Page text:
Assessment of physical activity - A review of methodologies with reference to epidemiological research: A report of the exercise physiology section of the European Association of Cardiovascular Prevention and Rehabilitation

MRC Human Nutrition Research, Elsie Widdowson Laboratory, Cambridge, UK.
European journal of cardiovascular prevention and rehabilitation: official journal of the European Society of Cardiology, Working Groups on Epidemiology & Prevention and Cardiac Rehabilitation and Exercise Physiology (Impact Factor: 3.69). 03/2010; 17(2):127-39. DOI: 10.1097/HJR.0b013e32832ed875
Source: PubMed


Physical activity has a fundamental role in the prevention and treatment of chronic disease. The precise measurement of physical activity is key to many surveillance and epidemiological studies investigating trends and associations with disease. Public health initiatives aimed at increasing physical activity rely on the measurement of physical activity to monitor their effectiveness. Physical activity is multidimensional, and a complex behaviour to measure; its various domains are often misunderstood. Inappropriate or crude measures of physical activity have serious implications, and are likely to lead to misleading results and underestimate effect size. In this review, key definitions and theoretical aspects, which underpin the measurement of physical activity, are briefly discussed. Methodologies particularly suited for use in epidemiological research are reviewed, with particular reference to their validity, primary outcome measure and considerations when using each in the field. It is acknowledged that the choice of method may be a compromise between accuracy level and feasibility, but the ultimate choice of tool must suit the stated aim of the research. A framework is presented to guide researchers on the selection of the most suitable tool for use in a specific study.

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    • "The measurement of PA is a controversial issue, with evidence demonstrating positive and negative aspects of both subjective and objective methods of measurement[26]. Validated measurement methods of PA and energy expenditure (EE) in the RA population include the objective measures of the GT1M ActiGraph accelerometer, the SenseWear Armband[27]and the Yale Physical Activity Survey (YPAS)[28], which is a self-report questionnaire. "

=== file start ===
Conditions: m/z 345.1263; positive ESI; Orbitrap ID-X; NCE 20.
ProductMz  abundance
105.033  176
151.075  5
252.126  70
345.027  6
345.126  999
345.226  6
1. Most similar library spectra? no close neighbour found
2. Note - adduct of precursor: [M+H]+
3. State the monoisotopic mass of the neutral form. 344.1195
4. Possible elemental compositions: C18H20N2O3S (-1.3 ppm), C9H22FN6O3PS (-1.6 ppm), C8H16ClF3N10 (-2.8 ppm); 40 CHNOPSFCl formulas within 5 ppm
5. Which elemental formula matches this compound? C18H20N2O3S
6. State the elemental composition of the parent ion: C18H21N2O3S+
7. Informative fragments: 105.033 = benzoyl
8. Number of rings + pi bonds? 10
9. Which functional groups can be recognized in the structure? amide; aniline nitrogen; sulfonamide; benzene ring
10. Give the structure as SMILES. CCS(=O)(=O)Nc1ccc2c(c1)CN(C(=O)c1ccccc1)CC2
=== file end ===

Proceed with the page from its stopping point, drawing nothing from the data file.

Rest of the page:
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    • "Unfortunately the current review is not only theoretical speculation, but has practical relevance. Standard METs have been used in many original methodological publications of physical activity (Strath et al., 2001; Brage et al., 2004, 2005; Corder et al., 2005; Crouter et al., 2008), and these publications have been cited in reviews (Warren et al., 2010; Strath et al., 2013). Furthermore, body weight scaled METs have been used in recommendations for physical activity measurement in North America (US Department, 2008) and in global recommendations on physical activity by the World Health Organization (World Health Organization, 2010). "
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    ABSTRACT: Physical activity refers any bodily movements produced by skeletal muscles that expends energy. Hence the amount and the intensity of physical activity can be assessed by energy expenditure. Metabolic equivalents of task (MET) are multiplies of the resting metabolism reflecting metabolic rate during exercise. The standard MET is defined as 3.5 ml/min/kg. However, the expression of energy expenditure by body weight to normalize the size differences between subjects causes analytical hazards: scaling by body weight does not have a physiological, mathematical, or physical rationale. This review demonstrates by examples that false methodology may cause paradoxical observations if physical activity would be assessed by body weight scaled values such as standard METs. While standard METs are confounded by adiposity, lean mass proportional measures of energy expenditure would enable a more truthful choice to assess physical activity. While physical activity as a behavior and cardiorespiratory fitness or adiposity as a state represents major determinants of public health, specific measurements of health determinants must be understood to enable a truthful evaluation of the interactions and their independent role as a health predictor.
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    • "In the case of PA, objectively measured outcomes, e.g. motion sensors like pedometers and accelerometers would preferably be included [40]. To date, the OMERACT (Outcome Measures in Rheumatology) collaboration appears to have the longest history of developing such outcome sets [41]. "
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